Fondant cake decorating is an increasingly popular choice for decorating all sorts of special occasion cakes. Once you get the hang of it, decorating with fondant really isn't hard at all. It's time-consuming, and there are a couple of techniques and tools to learn about, but it's a really fun process and a great creative outlet as well.
So roll up your sleeves and get ready to get sticky!
The term can mean several different things in the food world. For cake decorating purposes, fondant is a type of icing traditionally made from sugar, corn syrup, and water.
The traditional way is to cook those three ingredients together until the mixture reaches a certain temperature and then stir until it reaches a very thick consistency. Flavorings and food coloring can be added too.
If you don't want to stir until your arm falls off, you can process the fondant in a food processor for several minutes. It works just as well.
If you take the mixture off the heat before it thickens too much you'll have what's called poured fondant. You can ice cakes, cupcakes, or petits fours with this type of icing. It has a lovely, shiny, and very smooth finish.
If you knead the mixture after it reaches a very thick consistency on the stove, you'll make rolled fondant. This is the kind most people are familiar with. It's rolled out thinly with a rolling pin and used for covering cakes, making cutouts, sculpting little figures, and making all sorts of intricate and colorful cake designs.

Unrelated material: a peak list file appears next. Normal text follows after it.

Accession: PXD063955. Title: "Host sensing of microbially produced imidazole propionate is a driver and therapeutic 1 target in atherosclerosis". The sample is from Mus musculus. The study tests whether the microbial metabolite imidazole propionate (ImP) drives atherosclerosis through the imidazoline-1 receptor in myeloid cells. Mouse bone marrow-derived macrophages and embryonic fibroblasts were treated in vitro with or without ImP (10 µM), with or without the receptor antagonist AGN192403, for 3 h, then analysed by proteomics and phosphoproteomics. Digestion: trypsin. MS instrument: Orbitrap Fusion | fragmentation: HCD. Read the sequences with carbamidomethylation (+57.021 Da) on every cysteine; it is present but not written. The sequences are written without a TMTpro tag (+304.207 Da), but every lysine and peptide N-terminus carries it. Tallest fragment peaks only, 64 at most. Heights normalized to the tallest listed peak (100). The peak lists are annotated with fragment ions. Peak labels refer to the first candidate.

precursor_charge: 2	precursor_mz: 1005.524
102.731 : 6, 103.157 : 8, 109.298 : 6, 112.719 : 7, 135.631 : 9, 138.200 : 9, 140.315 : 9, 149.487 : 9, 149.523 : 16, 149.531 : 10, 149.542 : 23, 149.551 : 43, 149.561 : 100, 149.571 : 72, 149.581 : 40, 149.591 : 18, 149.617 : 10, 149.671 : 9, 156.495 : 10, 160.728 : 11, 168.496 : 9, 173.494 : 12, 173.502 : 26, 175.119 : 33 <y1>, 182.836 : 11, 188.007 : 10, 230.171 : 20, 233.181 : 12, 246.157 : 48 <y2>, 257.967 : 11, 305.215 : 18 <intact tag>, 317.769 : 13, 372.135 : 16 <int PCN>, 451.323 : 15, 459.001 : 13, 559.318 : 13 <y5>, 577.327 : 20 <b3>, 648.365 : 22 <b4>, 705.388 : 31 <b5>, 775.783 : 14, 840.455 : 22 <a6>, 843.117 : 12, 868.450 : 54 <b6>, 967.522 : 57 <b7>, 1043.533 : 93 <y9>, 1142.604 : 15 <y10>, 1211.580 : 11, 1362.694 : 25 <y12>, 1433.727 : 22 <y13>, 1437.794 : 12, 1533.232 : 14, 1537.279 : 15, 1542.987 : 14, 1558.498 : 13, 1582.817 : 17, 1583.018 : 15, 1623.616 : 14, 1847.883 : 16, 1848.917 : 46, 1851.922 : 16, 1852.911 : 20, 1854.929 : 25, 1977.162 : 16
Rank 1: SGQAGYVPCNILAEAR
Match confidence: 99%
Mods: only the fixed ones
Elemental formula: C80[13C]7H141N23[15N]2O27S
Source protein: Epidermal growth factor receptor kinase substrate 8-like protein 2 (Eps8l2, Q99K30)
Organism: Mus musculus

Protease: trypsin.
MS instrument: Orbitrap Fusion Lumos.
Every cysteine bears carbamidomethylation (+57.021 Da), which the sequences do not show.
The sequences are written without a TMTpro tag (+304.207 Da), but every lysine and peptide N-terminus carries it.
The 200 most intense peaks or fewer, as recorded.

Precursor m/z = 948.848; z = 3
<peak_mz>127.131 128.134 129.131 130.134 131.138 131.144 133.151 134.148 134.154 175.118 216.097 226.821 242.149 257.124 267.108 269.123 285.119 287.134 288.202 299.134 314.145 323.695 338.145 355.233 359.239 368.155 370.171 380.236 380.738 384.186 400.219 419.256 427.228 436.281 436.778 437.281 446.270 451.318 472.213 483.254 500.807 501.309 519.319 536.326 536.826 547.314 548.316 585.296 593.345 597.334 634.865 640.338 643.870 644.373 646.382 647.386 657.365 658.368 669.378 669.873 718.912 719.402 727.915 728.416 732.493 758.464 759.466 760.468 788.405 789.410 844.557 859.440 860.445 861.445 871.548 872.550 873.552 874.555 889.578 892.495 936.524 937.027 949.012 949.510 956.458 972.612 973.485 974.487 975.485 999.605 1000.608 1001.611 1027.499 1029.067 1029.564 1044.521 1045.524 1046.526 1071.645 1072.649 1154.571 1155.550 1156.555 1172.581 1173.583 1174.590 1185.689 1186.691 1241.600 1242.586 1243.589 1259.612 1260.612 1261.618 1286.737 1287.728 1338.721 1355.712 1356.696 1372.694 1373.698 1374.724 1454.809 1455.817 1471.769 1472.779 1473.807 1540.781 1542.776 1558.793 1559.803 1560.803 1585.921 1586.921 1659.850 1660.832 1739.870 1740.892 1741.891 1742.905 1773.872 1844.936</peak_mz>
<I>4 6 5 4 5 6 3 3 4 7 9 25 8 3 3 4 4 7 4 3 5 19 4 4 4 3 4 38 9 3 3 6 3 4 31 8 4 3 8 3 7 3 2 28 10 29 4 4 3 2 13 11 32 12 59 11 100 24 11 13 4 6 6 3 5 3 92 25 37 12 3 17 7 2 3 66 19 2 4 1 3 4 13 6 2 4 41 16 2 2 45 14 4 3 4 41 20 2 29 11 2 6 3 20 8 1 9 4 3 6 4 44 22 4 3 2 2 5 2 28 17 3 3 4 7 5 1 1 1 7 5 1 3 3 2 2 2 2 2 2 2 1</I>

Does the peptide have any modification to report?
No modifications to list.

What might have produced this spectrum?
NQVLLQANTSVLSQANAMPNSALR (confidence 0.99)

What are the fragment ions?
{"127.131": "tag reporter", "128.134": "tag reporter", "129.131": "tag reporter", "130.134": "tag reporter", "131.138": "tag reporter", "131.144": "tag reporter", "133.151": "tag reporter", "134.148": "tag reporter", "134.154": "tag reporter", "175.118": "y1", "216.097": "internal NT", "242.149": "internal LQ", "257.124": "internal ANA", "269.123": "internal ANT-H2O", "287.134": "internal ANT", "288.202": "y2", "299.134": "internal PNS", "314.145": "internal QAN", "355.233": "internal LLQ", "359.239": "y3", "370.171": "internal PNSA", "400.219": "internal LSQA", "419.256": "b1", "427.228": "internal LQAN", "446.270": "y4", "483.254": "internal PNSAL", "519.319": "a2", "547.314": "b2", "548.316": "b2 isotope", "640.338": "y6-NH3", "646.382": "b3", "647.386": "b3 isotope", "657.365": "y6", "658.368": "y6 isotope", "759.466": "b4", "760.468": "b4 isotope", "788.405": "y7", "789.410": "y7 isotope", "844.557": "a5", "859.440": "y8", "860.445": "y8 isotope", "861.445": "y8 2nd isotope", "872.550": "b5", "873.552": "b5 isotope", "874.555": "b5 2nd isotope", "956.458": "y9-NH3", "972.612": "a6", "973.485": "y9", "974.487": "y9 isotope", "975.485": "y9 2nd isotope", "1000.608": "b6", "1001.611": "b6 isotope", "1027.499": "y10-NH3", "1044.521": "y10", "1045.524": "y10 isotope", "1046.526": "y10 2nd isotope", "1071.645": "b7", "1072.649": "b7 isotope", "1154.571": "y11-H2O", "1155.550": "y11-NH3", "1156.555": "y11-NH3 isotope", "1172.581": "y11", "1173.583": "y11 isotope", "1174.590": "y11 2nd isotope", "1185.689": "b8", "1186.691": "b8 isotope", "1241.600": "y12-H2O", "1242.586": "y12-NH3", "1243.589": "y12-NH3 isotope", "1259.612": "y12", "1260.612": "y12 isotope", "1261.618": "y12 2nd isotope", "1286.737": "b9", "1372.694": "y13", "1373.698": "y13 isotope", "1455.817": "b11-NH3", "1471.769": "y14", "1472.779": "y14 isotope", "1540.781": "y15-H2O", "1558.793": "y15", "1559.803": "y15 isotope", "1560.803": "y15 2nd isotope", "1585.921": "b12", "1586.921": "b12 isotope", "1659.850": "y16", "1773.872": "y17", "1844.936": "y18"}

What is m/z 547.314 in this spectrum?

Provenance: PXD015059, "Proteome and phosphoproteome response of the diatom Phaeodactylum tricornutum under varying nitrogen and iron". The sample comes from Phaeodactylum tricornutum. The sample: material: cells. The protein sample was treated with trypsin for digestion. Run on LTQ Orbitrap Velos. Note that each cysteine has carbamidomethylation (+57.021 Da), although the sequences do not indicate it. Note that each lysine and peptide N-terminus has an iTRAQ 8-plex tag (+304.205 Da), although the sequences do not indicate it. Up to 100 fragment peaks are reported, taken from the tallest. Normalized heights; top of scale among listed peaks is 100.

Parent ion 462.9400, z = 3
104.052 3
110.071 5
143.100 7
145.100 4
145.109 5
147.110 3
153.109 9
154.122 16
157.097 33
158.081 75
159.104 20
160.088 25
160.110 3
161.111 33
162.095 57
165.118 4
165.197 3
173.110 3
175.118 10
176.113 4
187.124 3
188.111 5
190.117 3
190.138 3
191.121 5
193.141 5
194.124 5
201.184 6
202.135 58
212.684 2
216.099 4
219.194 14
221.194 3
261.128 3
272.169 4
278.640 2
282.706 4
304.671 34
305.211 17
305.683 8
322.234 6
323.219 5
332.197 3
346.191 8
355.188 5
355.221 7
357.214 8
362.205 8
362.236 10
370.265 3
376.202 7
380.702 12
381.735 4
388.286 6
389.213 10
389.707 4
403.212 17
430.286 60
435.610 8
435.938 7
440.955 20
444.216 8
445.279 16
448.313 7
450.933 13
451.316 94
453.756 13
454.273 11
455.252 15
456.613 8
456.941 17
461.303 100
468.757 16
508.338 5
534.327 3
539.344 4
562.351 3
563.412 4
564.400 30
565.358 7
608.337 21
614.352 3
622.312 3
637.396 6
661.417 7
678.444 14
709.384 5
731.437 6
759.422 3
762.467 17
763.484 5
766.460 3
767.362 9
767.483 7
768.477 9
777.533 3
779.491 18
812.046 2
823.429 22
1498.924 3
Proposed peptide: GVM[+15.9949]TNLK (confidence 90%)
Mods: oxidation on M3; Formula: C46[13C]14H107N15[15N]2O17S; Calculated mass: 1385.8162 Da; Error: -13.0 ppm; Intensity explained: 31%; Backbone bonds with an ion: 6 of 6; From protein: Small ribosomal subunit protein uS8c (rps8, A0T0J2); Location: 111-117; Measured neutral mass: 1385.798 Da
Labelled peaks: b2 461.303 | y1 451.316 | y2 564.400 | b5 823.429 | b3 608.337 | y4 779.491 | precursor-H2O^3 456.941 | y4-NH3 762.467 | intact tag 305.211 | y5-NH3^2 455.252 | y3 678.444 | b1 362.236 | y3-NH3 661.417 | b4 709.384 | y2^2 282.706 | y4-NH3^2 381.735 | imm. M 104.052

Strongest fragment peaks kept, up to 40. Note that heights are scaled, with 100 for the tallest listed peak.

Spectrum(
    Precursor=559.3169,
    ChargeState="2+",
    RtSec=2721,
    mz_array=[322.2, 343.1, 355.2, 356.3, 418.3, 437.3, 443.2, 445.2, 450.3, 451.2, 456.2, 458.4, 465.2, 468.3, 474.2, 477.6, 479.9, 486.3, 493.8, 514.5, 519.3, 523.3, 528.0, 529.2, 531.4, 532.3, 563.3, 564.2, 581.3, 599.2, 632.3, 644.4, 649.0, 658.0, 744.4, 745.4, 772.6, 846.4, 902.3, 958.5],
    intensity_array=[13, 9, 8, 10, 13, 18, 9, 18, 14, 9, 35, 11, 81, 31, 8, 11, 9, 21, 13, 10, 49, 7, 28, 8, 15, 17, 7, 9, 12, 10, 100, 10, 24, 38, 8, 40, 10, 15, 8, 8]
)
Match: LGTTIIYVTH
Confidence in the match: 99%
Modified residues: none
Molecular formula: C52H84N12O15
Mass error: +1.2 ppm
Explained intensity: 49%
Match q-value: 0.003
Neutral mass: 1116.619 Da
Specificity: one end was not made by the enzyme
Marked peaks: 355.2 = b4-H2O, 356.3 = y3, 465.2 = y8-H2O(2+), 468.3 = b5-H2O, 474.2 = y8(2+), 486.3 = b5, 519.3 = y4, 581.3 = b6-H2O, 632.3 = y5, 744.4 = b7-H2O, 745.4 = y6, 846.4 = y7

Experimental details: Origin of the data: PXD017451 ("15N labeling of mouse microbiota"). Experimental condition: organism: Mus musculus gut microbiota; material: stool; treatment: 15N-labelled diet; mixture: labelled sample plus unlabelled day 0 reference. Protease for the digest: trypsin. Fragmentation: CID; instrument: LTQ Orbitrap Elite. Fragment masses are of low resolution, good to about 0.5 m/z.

There are a couple of ways to make fondant that don't involve any cooking.
There's marshmallow fondant (MMF) and a recipe that originated in England that we'll refer to as classic rolled fondant. We have a great, no-fail classic rolled fondant icing recipe that covers cakes beautifully. It calls for a couple of less common ingredients than the MMF recipe, however.
The main purpose of fondant (at least the kneaded and rolled type) is decoration. Although it's certainly edible, many people find it too sweet, and rolled fondant is often peeled off the cake and left on the plate.
Poured fondant, however, is a different story. It has a wonderful texture and taste (it picks up the flavorings better), and in our opinion, absolutely makes petits fours.
Both rolled and poured fondant can be made from store-bought mixes if you're pressed for time or low on motivation. But they're not half as good as homemade.
Fondant cake decorating can be a time-consuming process but it's a great creative outlet for your artistic tendencies. Here are a few of the decorating possibilities of rolled fondant: